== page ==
I slowed it down. Bob Dylan, Not Dark Yet. Got through without any major problems, though my vocals were not as strong as they should be. Then Amos Lee, What’s Been Going On. Again, ok, but not my best. And finally, Foo Fighters – yes, the Foo Fighters – Times Like These, the acoustic version. And again, this song requires some projection to reach the high notes. And again, I didn’t quite nail it.
Rich gave it another shot and absolutely killed the last two songs he did.
And that was it.
I left feeling pretty bad about the whole thing.
A couple of people recorded my first song and put a clip on Facebook. After hearing how I slogged through Mrs. Robinson, I knew that this had been a huge mistake. I vowed never to do it again. And not just Mrs. Robinson, but I vowed never to sing in public again. I even decided I couldn’t show my face in the coffee shop.
I found out later that Rich had felt the same way.
A few days passed and I discovered Leonard Cohen singing Dance Me to the End of Love. An old guy like me, singing within himself. Not trying to do too much. I began learning to play it.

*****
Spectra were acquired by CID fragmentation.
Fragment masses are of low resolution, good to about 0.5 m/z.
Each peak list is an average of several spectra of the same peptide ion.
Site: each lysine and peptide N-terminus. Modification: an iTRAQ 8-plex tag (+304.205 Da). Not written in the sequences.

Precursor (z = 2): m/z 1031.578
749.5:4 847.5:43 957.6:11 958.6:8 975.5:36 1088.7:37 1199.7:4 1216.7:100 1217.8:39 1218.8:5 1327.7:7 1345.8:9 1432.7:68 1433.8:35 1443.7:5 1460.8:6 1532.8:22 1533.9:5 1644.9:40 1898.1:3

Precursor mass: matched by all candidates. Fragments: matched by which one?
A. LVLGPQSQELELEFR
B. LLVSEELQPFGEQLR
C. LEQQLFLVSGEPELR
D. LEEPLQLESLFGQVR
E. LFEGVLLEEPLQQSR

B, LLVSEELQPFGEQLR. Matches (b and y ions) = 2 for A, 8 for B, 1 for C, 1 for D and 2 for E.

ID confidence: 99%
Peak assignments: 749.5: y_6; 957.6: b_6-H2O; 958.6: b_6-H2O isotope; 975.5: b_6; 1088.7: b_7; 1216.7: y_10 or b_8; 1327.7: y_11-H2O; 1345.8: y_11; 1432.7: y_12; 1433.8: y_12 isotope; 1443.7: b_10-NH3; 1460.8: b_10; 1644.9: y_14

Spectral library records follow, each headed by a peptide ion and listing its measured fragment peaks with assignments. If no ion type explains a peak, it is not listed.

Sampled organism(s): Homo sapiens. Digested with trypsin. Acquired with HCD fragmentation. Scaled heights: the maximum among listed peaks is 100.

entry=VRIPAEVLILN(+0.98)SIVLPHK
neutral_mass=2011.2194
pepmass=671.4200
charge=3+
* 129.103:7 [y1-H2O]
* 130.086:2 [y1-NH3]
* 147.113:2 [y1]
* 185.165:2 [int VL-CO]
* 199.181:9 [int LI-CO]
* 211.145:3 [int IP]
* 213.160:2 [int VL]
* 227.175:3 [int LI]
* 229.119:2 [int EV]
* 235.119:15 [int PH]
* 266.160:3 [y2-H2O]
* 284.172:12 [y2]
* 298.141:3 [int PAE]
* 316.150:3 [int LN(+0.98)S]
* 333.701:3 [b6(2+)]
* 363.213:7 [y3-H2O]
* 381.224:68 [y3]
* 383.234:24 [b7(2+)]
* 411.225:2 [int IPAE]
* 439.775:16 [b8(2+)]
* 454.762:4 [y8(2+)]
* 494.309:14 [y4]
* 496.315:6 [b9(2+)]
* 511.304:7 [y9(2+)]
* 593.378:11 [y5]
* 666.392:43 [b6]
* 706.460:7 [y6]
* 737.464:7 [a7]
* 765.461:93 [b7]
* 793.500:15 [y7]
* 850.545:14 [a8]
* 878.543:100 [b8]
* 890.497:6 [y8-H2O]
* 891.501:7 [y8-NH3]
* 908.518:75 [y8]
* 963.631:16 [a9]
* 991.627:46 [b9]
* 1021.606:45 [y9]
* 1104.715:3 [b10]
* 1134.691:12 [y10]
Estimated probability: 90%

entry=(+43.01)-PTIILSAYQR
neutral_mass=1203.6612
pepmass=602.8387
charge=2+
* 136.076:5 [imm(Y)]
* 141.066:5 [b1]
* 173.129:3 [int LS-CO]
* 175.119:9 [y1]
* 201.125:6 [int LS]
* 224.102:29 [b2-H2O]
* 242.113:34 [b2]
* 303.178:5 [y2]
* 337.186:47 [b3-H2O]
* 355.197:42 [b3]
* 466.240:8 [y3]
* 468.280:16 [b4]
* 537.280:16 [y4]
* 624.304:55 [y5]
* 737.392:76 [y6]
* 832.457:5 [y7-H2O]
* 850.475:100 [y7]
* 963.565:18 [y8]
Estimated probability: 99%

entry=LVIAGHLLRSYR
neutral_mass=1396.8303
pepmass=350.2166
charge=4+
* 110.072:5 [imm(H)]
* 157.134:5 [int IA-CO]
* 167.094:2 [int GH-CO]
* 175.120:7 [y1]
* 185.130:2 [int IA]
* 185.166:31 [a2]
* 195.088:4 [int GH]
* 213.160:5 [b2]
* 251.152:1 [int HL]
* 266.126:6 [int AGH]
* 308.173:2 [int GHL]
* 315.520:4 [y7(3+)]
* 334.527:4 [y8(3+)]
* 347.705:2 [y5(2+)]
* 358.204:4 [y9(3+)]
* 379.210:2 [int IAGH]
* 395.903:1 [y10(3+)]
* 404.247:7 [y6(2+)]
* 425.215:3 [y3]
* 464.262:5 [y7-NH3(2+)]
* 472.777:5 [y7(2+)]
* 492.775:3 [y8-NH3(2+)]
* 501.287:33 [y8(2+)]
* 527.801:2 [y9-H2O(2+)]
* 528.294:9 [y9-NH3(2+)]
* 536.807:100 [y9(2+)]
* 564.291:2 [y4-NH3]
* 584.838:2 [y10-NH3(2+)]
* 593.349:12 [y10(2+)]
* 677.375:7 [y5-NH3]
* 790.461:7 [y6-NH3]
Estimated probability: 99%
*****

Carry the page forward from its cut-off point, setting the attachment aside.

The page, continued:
A week later, I was ready to try again.
This time I chose songs more suitable for me and my limitations. Me and Bobby McGee was first. Bob Dylan, Most of the Time. Amos Lee, What’s Been Going On? I mangled some chords and lyrics but it didn’t feel as bad as the week before. Then Rich did three or four songs and he didn’t miss a lick.
Then my turn again. Bob Dylan, Not Dark Yet. Then the Leonard Cohen song. I missed some lyrics and some chord changes, but overall, the song is too good to do too much damage.
By the time we finished, there was one customer. She applauded politely at the end of every song. Even thanked us for the entertainment.
But here are some truths.
Rich is good because he has a natural singing voice. The more he plays the better he will get.
Joe does not have a natural singing voice, as the video evidence attests. It was fun and I’m glad I did it and I might even give the Leonard Cohen song another shot. But I’m probably done. Yes, cooked like a turkey.
But I’m now in the club of live performers. I did it. I can mark it off the list.
As my good friend Clint Eastwood once told me, a man’s got to know his limitations. But a man also has to have the courage to try.